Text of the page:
Brexit debate

Food sector 'better off in the EU': Liz Truss

A Brexit vote would impact food and drink more than other sectors, warned Liz Truss

Environment secretary Liz Truss has claimed the future success of the UK’s food and drink manufacturing sector hinged on it remaining a part of the EU, in a speech to industry leaders last month.

In an address in advance of last month’s Food and Drink Federation (FDF) annual dinner in London, Truss said: “The decision of [the EU referendum] vote on June 23 will probably have a greater impact on the food and drink industry than it will have on any other part of the UK economy. The food and drink industry exports 40% of all of its products to the EU.”

Truss said trading to the continent would become far more bureaucratic and complicated outside of the EU. She added that UK food exports to other parts of the world, including the US and China, would also prove far more difficult outside the EU.

She noted how dependent UK food and drink manufacturing companies were on workers from other EU countries.

Some commentators have estimated that up to 30% of people working in the UK food and drink sector are overseas nationals – many from other EU Member States.

“I think we’ve got huge potential as an industry; let’s get through June 23 on the right side of the argument,” she urged.

The environment secretary also urged food and drink manufacturers to promote the benefits of EU membership to their workforce.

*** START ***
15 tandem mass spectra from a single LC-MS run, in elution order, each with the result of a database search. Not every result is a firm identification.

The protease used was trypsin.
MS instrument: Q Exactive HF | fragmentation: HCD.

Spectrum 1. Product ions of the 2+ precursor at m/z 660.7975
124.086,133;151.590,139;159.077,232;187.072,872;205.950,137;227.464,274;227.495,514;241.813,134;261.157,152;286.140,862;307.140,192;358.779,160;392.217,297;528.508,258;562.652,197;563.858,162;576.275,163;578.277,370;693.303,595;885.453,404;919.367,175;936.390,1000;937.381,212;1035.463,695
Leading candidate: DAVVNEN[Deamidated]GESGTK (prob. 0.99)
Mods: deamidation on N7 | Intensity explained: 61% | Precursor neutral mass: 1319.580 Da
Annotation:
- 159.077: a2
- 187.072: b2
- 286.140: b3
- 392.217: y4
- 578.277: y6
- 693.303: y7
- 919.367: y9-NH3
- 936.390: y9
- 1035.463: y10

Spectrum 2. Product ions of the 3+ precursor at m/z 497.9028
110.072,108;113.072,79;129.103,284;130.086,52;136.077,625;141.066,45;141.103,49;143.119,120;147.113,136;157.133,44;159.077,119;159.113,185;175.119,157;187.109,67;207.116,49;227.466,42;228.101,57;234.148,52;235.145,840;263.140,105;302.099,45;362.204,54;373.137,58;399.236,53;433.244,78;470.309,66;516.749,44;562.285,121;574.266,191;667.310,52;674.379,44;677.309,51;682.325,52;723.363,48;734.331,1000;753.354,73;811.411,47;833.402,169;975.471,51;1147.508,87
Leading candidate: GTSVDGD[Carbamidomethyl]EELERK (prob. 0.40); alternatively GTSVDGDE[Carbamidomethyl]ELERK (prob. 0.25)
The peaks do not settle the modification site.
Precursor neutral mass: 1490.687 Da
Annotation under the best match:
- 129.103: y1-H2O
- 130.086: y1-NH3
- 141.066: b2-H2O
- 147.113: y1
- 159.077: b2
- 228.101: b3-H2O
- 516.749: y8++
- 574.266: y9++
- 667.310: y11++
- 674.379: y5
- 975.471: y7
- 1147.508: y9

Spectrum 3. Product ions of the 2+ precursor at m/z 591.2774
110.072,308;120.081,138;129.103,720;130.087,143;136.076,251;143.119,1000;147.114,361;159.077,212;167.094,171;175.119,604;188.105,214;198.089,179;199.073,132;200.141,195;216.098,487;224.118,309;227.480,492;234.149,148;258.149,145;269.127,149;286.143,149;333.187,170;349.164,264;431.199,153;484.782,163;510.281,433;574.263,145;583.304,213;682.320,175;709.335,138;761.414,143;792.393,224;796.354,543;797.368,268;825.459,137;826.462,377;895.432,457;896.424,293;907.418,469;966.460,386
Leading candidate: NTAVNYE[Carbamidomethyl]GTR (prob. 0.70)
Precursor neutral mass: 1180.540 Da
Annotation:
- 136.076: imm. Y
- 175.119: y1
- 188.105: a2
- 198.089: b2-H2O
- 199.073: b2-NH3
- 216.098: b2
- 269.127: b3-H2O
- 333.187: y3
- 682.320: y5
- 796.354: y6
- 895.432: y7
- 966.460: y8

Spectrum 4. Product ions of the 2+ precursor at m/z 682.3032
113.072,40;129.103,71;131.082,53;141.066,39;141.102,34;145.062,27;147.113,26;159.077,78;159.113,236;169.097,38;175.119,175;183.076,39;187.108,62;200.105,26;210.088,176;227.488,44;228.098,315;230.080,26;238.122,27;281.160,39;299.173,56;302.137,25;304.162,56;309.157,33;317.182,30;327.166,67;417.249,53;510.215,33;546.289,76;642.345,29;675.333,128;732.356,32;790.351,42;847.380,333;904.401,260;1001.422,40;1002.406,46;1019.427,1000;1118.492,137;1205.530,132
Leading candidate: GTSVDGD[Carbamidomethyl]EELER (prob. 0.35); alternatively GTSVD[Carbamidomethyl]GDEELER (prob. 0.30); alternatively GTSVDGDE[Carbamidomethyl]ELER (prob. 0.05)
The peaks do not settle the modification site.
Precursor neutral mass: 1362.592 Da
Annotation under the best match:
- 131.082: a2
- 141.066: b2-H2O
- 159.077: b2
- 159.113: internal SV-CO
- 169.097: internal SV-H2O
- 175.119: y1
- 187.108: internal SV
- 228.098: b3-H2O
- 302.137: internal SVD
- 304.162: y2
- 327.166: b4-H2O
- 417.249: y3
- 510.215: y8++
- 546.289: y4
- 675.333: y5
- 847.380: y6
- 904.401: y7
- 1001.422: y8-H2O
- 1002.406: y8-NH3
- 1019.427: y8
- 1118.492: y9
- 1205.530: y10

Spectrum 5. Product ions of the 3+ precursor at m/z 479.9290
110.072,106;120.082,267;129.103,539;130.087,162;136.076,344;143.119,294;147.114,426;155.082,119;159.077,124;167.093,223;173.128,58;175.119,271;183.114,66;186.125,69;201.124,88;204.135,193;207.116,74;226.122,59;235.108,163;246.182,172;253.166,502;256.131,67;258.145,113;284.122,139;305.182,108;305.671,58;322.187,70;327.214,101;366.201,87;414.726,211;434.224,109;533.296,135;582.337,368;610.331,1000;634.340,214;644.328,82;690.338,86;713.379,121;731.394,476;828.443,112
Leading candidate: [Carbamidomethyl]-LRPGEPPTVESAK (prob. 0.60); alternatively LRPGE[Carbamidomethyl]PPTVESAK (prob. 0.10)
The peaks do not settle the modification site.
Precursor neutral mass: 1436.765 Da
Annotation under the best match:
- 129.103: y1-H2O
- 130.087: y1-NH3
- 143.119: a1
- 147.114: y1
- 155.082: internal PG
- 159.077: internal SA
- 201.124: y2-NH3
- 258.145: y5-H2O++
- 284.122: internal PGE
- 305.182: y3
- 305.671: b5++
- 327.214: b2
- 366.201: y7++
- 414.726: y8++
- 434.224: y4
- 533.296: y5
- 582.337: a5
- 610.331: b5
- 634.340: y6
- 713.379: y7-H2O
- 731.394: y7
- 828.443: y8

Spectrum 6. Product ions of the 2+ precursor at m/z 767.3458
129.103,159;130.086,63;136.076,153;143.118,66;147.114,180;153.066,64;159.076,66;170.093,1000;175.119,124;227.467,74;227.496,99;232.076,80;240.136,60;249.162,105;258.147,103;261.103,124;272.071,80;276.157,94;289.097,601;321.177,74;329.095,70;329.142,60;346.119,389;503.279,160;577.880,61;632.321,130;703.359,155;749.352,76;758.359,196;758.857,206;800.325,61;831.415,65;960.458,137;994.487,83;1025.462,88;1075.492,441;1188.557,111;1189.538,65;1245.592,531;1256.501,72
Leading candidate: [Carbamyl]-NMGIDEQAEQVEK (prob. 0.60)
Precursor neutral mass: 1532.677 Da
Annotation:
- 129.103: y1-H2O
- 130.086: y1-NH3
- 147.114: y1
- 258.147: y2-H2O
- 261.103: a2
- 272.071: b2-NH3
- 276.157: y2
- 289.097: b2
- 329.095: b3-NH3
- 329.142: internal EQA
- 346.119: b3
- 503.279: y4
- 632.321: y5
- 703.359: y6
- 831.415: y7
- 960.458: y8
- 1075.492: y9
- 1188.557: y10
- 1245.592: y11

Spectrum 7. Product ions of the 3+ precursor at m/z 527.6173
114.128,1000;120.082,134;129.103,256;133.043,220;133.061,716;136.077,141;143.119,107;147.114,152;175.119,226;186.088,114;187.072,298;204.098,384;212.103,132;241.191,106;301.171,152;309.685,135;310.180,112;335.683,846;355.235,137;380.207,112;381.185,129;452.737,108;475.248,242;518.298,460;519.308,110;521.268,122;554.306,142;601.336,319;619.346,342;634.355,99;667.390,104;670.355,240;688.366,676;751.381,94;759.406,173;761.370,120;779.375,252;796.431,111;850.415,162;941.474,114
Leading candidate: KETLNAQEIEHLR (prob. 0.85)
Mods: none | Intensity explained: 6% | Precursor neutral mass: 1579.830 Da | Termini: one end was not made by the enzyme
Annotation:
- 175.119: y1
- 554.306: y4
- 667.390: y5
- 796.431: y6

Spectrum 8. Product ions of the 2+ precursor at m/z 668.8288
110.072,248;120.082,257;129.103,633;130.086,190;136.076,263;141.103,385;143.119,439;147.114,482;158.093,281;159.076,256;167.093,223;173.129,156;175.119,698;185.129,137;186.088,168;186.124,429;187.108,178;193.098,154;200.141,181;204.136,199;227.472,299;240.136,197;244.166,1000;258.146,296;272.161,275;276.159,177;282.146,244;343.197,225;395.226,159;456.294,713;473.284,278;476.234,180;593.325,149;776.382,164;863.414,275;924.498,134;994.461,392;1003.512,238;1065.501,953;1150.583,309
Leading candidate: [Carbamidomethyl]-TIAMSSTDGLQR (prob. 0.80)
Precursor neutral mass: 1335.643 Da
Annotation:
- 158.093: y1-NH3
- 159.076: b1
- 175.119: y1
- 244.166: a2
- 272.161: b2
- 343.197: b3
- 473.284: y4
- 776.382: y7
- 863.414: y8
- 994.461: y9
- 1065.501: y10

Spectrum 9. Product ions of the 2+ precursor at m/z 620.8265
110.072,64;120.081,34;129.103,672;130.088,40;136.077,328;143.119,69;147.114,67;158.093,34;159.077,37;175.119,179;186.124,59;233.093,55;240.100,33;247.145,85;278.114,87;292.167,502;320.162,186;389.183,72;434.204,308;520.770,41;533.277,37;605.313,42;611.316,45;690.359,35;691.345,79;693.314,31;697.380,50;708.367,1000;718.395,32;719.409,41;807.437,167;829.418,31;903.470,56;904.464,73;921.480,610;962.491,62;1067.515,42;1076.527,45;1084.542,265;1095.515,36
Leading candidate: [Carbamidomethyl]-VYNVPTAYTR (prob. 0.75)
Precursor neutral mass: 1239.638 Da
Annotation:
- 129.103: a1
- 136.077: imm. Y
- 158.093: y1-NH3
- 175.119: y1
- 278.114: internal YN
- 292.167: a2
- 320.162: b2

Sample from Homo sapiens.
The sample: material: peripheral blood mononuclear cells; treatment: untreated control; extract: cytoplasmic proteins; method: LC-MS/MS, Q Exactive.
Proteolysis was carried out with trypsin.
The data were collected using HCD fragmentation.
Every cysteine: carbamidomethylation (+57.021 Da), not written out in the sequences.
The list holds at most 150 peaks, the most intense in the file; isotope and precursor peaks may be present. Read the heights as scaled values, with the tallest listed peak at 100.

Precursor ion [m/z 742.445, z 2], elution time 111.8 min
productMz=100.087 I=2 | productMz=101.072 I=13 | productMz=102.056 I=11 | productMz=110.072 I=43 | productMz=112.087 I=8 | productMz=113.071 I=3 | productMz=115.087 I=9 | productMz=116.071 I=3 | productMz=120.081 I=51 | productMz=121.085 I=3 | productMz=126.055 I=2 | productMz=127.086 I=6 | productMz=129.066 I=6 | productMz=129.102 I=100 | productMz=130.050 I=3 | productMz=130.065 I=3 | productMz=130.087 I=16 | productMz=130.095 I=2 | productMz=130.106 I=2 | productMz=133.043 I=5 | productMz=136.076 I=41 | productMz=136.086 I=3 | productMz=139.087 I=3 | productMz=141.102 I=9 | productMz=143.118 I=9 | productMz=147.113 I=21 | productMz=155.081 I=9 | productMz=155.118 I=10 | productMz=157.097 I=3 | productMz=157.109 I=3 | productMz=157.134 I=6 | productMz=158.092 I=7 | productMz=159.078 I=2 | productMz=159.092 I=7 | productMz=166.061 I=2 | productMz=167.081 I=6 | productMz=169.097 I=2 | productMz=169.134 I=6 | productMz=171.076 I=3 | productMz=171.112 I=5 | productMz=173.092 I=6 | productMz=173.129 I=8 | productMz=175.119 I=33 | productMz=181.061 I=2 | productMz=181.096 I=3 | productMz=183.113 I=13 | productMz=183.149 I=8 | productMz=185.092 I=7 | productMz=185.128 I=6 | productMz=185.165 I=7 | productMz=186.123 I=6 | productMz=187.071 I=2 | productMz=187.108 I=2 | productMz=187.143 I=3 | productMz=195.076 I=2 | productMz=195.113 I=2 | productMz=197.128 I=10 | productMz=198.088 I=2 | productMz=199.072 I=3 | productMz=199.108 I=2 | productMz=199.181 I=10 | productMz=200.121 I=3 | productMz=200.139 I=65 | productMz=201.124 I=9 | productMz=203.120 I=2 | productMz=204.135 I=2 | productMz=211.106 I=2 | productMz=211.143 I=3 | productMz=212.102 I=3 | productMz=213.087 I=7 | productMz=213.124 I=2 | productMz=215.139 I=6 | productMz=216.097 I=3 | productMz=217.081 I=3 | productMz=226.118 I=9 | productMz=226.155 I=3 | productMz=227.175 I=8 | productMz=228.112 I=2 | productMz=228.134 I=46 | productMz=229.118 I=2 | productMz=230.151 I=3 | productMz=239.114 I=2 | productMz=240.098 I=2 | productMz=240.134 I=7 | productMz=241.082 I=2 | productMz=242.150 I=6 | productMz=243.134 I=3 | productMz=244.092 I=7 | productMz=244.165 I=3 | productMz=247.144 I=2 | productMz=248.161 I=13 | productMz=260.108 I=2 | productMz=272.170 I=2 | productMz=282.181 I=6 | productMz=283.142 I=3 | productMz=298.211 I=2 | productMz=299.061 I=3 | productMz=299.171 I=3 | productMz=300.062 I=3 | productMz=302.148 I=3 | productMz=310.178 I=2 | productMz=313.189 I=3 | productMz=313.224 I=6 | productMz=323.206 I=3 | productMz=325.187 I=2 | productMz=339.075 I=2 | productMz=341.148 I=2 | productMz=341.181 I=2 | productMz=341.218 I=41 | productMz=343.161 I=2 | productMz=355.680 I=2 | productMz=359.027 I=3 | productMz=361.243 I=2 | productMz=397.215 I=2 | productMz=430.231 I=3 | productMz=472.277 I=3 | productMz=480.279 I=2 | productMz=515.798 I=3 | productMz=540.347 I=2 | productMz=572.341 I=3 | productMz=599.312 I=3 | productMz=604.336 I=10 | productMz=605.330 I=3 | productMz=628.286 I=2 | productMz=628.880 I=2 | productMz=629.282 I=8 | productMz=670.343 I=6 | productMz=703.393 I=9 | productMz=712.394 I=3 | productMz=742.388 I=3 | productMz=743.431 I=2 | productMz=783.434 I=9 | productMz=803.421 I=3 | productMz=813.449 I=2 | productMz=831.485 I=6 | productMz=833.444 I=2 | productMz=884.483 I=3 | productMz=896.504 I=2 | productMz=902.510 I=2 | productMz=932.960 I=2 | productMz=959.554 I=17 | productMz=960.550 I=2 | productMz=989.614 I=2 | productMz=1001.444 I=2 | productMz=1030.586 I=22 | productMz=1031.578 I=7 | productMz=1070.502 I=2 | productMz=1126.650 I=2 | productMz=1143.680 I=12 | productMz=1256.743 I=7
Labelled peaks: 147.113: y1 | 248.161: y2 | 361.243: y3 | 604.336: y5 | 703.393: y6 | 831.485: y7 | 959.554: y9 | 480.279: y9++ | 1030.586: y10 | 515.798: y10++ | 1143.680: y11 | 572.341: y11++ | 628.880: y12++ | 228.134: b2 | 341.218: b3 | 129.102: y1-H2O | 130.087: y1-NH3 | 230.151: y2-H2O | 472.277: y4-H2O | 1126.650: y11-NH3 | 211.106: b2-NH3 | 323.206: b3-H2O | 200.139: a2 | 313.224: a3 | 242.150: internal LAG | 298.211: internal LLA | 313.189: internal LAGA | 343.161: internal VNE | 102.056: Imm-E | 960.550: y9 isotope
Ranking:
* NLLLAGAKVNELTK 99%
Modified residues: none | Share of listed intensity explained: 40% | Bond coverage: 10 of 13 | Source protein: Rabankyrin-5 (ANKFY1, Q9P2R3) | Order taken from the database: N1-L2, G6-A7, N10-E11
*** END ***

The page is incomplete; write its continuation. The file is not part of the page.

FDF president Dame Fiona Kendrick, chairman and chief executive of Nestlé UK and Ireland, described Truss’s comments as “powerful”. However, she later went on to remind dinner guests what a “very challenging” time the past year had been, with greater scrutiny on the sector than ever before.

Challenge for the sector

Kendrick pointed to the government’s introduction of new initiatives, such as its announcement of plans to introduce a soft drinks tax, as a challenge for the sector.

“We have always accepted that the food and drink industry not only has a role to play in tackling the obesity issue but also has a responsibility to show real leadership here,” said Kendrick.

She then went on to describe the sector’s positive achievements in the healthy reformulation of its products, together with the FDF’s “evidence-based policy interventions” with government and other stakeholders.

Kendrick said the FDF had also engaged positively with the government’s business taskforce set up last year and led by John Lewis chairman Sir Charlie Mayfield, with the remit of identifying how to raise UK business productivity to world-class levels.

“With productivity rightly at the heart of the economic agenda, it’s vital that food and drink manufacturers position themselves as leaders in turning the nation’s productivity around.

‘Turning productivity around’

“This is a long game, and there is much to do, but our vibrant sector has great stories to tell on investment, apprenticeships, technology, innovation and more.

“Long-term successes, such as that of our strong sustainability performance, are what make our industry the national asset that it is. And it is, of course, our skilled and committed people who are at the heart of our sector’s achievements.”

In her presentation, Truss claimed the new Apprenticeship Levy – which comes into force in April next year and will apply to all businesses with a salary bill of more than £3M – presented a big opportunity for food and drink manufacturers.

However, FDF director general Ian Wright criticised the “deeply flawed” way the Apprenticeship Levy was being implemented.

While Wright described the National Living Wage as admirable in concept, he argued that it would have adverse consequences for long-term job creation because of the extra cost burden it imposed on businesses.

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